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Investment cracking


#1

Hi all,

I pour investment into the flask through a kitchen strainer. The
strainer prevents little clumps of improperly mixed investment to
enter the flask. If one of these clumps lays on the wax you will have a
casting that has a rough growth on the surface and investent imbedded
some where in the casting. Lines on the casting (bubble tracks) are
caused by investment that has too much water. You would think that if
a bubble leaves a track on the surface o f the wax the investment is
too thick. Not so. I speak from experience.

good luck
Lee


#2

NO, I did not just win that huge lottery.

The only thing I like less than casting, is recasting something that
should have come out right the first time.

I often cast and finish 1,000 pieces a week alone in my jewelry shop.

I also cast up to 300 lb single pour ceramic shell bronze molds.

I do not get investment cracking,porosity, inclusions, fire scale or
bad molds.

After 30 years of eyeballing it I learned how to follow directions.

I never have problems making molds due to rubber. I use Costaldo
rubber (pink) have spoken to Micheal Knight, a very knowledgeable
owner of a very good company. If you follow their directions exactly
everything works well, all the time.

I keep their wax injecting guide by my injector at all times. When I
have a problem a quick reference will fix the problem.

I use Ransom and Randolph Ultravest. I keep a stopwatch on my
investment bench and follow their directions to the second.

My water measurements are accurate, investment weighed to the gram.
If you mix investment for the recommended 3 minutes

not only will there be no lumps, but you will see it transform from a
gritty solid to a silky smooth liquid. I burn out for 6 six

hours and hold at casting temp for 1 hour.

These people spend as much time developing their products as we do
making jewelry. I’m all for experimenting,but our suppliers have
spent decades perfecting the use of these products, generally they
are more than happy to answer questions about them. If they say the
wax injects best at 1mm. thickness at 149 temp try it.

I have friends who judge the temperature of bronze by eye. Sure they
might be able to get to within 300 degrees.My used 40
year old $15.00 potentiometer can guess to within 3 degrees.

You may not want to take advice from a guy who reads directions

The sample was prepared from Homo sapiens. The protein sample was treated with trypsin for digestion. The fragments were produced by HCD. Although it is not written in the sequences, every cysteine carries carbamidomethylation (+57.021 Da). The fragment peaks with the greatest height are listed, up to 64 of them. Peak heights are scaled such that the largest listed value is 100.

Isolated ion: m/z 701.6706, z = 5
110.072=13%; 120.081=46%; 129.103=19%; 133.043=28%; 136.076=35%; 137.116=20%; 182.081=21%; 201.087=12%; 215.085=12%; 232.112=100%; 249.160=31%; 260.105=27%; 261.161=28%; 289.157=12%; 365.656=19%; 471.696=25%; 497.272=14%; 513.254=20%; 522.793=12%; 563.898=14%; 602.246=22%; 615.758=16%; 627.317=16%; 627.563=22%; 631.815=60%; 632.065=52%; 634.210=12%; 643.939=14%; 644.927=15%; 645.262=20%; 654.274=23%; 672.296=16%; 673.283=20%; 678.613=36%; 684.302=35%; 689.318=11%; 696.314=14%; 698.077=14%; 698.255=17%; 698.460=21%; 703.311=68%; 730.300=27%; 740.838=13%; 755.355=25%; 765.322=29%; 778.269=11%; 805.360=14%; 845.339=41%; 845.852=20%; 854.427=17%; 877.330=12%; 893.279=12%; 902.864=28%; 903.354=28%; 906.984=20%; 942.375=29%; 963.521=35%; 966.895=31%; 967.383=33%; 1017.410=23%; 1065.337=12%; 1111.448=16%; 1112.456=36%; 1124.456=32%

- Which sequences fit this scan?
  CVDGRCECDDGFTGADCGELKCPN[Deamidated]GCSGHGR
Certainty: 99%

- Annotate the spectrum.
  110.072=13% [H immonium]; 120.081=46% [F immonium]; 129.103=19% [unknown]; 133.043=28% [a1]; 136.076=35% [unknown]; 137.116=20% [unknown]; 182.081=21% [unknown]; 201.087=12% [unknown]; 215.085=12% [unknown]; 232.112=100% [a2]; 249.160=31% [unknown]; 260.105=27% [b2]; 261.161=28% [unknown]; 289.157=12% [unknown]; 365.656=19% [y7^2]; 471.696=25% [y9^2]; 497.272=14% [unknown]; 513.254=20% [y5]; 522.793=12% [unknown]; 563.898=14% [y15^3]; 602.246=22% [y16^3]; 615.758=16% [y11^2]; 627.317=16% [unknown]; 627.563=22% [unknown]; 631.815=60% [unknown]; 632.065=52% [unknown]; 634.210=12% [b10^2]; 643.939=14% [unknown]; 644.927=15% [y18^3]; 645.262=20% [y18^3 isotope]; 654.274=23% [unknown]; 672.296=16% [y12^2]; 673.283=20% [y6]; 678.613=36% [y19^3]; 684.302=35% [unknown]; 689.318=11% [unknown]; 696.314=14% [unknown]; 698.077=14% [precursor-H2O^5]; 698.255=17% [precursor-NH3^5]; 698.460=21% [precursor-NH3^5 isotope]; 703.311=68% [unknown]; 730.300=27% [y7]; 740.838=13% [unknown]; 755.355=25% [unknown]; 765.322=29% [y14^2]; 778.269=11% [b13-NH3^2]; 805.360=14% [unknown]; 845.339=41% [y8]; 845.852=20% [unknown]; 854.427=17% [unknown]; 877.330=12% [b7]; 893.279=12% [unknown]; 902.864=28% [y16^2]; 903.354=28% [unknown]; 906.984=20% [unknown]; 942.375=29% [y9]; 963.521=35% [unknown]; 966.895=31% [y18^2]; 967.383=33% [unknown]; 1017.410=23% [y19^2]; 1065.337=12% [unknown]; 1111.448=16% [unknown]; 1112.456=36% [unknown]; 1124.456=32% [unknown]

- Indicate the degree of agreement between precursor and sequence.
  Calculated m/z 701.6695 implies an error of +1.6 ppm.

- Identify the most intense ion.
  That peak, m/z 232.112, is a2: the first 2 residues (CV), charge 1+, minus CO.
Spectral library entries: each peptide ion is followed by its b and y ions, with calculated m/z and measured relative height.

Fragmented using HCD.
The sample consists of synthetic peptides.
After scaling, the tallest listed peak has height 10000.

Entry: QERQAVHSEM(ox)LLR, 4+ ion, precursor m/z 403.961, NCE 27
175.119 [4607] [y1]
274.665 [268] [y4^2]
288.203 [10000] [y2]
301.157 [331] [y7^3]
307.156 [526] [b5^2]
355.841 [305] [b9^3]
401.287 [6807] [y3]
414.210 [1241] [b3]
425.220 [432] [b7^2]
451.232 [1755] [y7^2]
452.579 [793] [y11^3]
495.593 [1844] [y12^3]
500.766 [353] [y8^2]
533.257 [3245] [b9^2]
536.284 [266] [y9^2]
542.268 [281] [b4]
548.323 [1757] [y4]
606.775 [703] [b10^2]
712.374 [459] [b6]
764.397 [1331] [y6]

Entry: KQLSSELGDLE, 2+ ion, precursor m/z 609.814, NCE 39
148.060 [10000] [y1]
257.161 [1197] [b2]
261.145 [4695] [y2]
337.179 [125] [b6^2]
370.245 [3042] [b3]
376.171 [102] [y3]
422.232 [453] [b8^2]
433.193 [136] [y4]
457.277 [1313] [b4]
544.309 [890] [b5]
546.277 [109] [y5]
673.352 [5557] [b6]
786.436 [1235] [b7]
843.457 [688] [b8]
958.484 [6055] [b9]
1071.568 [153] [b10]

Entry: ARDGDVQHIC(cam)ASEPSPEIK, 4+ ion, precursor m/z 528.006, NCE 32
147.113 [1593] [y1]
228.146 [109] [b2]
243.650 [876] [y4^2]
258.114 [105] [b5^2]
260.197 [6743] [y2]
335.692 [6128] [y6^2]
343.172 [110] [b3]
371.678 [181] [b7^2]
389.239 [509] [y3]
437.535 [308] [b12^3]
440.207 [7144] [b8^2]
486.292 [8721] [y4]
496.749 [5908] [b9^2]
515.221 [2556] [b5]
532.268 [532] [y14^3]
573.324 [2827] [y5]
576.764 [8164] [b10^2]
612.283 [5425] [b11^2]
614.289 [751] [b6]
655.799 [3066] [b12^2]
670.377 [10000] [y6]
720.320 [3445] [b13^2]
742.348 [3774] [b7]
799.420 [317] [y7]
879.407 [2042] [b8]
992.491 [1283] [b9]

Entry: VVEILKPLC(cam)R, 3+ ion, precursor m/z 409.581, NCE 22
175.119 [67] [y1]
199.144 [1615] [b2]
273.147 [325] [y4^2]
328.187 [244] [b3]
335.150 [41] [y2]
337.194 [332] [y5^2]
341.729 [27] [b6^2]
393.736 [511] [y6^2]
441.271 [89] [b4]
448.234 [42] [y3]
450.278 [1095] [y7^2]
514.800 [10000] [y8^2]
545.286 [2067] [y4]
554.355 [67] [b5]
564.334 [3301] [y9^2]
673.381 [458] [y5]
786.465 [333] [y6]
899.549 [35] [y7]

before assembling a grill or one that stops and asks directions when
lost.

However many of the processes we go through are not art but science.
There is a world of things out there to discover

Why waste time trying to figure out how to mix investment, or get
your rubber to vulcanize? Other people have all ready done that.

I know I’m not a better jeweler than the rest of you so maybe reading
and asking directions does help.

Or else I’m just the luckiest jeweler of all.

Sincerely Jeff Kahn


#3

Hi Jeff Kahn, I agree whole heartedly with your statement:

 However many of the processes we go through are not art but
science. 

As well as everything else you mentioned. For many years, I designed
jewelry equipment and was also a salesperson selling lost wax
supplies and machinery… That being said, I was also the guy that got
sent everywhere when customers would complain that their
wax/investment/castings where bad because of some supposed defect in a
material or machine. HAH ! Let me say that in hundreds of cases, it
was 99% Human error…or… faulty scales , faulty readouts on ovens
and controls,and people who actually believed that the bi metalic
temperature control on the side of a wax pot was "really " acurat e
!!! Investing was always the biggest call to go check out what was
going wrong… . In one year, 1 got 75 calls for investing problems…
1 call actually had a bad batch of material… It froze up 2 minutes
before schedule… sooooo adjust the schedule, or return the batch.
The batch was returned and since the manufacturer said to scrap it , I
inherited 5000 lbs of material that worked fine if you knew how to
adjust the mixing /investing schedule to make it work . All other
investment calls where due to people mixxing by “feel” or investin g
scales that were no longer accurate due to the internal spring
getting weak over time. also, Water temperatures . when the
thermometer had a slight bend or kink in it and it was actually 10-20
degrees out of wack !! Best thing to do is to follow directions and
make sure that all your equipment is accurate !

Daniel Grandi
We do casting and finishing in gold, silver, brass/bronze and pewter
as well as cnc model making for people in the trade.